2004 Issues #1 to #16
Seventeenth Issue 10 January 2005
B M GM FMM S LT N L P
Twenty-eighth Issue 11 April 2005
Buy this essay and others in Jim's new book Being Sovereign.
The Indomitus Report
25 July 2005
"... whenever the legislators endeavour to take away, and destroy the property of the people, or to reduce them to slavery under arbitrary power, they put themselves into a state of war with the people, who are thereupon absolved from any farther obedience ... [Power] devolves
to the people, who have a right to resume their original liberty, and,
by the establishment of a new legislative (such as they shall think
fit) provide for their own safety and security, which is the end for which
they are in society."
The legislators in both the national and state legislatures in the USA have taken away and destroyed the property of the people, especially where that property includes life and liberty. With the USAPATRIOT act, now on its way to being made as permanent as any legislation, the people are reduced under slavery to an arbitrary power. Since the Trading with the Enemy act was modified in 1933 to identify all Americans as enemies, with the provisions of registration and identification embodied in the REAL ID act, and with the arbitrary powers of taxation and regulation under the executive, there can be no doubt that no further obedience is due from a free people to such a legislature.
It remains for you to resume your original liberty, the liberty that is original with you. No one else is able to do so for you. It is either you, securing for yourself your liberty, property, and life, or it is them, binding you into slavery. If you wish to be free, the choice is yours, and the time to choose is now.
What if one does not think anything is fit to be condemned to legislation? Why not replace the legislature with nothing?
Where is the evidence that any man's property is secure while the legislature is in session? Given that all legislatures assume, properly or without authority, plenary powers, why put up with them? What is it about legislatures, anyway? You have as much sense as anyone in the state or national legislature. Why delegate any power to these fools?
Josiah Warren suggested in Equitable Commerce that legislation is not needed. Communities ought not be founded upon coercion. If you want things done a certain way at your home, in your office, in your shop, do them that way. Why should you have any say in how I do things in my home, in my office, in my shop? How did my property become the subject of legislation? I certainly don't consent to be governed by a legislature.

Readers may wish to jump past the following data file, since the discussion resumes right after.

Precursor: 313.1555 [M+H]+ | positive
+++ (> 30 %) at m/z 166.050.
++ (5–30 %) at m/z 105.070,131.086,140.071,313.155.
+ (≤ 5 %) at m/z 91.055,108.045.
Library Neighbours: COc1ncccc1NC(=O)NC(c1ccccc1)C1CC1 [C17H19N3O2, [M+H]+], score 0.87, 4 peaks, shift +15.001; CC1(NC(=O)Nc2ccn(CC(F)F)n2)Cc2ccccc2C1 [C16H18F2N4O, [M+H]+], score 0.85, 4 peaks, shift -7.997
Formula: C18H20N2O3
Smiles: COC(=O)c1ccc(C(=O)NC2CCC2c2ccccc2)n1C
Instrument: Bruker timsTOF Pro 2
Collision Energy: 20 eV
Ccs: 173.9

What have we obtained in the way of safety or security from legislatures? Nothing. As HL Mencken notes, an election is a sort of advance auction on stolen property.
With the recent insanity issued from the Supreme Court in Kelo v. City of New London eminent domain is being exerted in new and more absurd ways. Among the very few legislators who have ever been worthy of our admiration is Dr. Ron Paul of Freeport, Texas. In his district, in Freeport, several fishing companies are being forced to give way to a marina development favored by the city fathers. All over the country, legislatures are being faced with angry citizens demanding that eminent domain powers be curbed. But, for how long? What legislation can possibly curb the power of eminent domain which is granted by the constitutions of the several states and of the national government?
Over and over again we've seen abuses of power. From the earliest days of the national legislature, we've seen spending on unauthorized projects. Davy Crockett argued against these expenditures, and his words fell on deaf ears. For over two centuries, property has been seized, arbitrary and capricious laws have been passed, and the people have been relegated to the status of slaves. If Congress wasn't bad enough, the executive was worse.
Executive order number one in the current series was issued by Abraham Lincoln on 15 April 1861. It is an anniversary commemorated annually by taxpayers. Since then, endless legislative power has been seized in the most brutal and arbitrary fashion. The executive branch has been usurping legislative power by issuing executive orders which are wholly unconstitutional. The executive branch has also usurped legislative power by issuing endless reams of federal regulations with neither the advice nor the consent of Congress.
To make the hat trick complete, the Supreme Court, federal judiciary, and state judiciaries have also engaged in legislative action, entirely beyond the constitutional limits on their authority. The mistake is clear: legislatures are a bad idea. They are such a terrible notion that once any sort of legislative action is accepted, everyone in power seeks to legislate on everything.
Or, as Archie Bunker once said, "You give dem guys in Washington an inch, and dey all thinks they's rulers."
The problem with legislation is legislators. With judges legislating from the bench, Congress and state legislators adding endless laws they don't even read before approving, and the executive adding both executive orders and regulations, it seems that everyone is a legislator. And, where does this term come from? It is Latin, which makes it necessarily suspect, given the horrors and brutality of the Roman Empire. It means "proposer of law." Now, what is law?
Legislators all over the world have proposed all manner of law, and written out tens of millions of pages of it. So, one would hope that somebody knows what it is. And, indeed, a great many years ago, there was a legislator named Frédéric Bastiat who examined the entire process of legislation during the inception of socialist "laws" following the Revolution of February 1848. Bastiat explained that socialism would degenerate into tyranny. Sadly, his words fell on deaf ears then. Probably, they will fall on deaf ears in the USA of today. But perhaps you and I may learn something from him.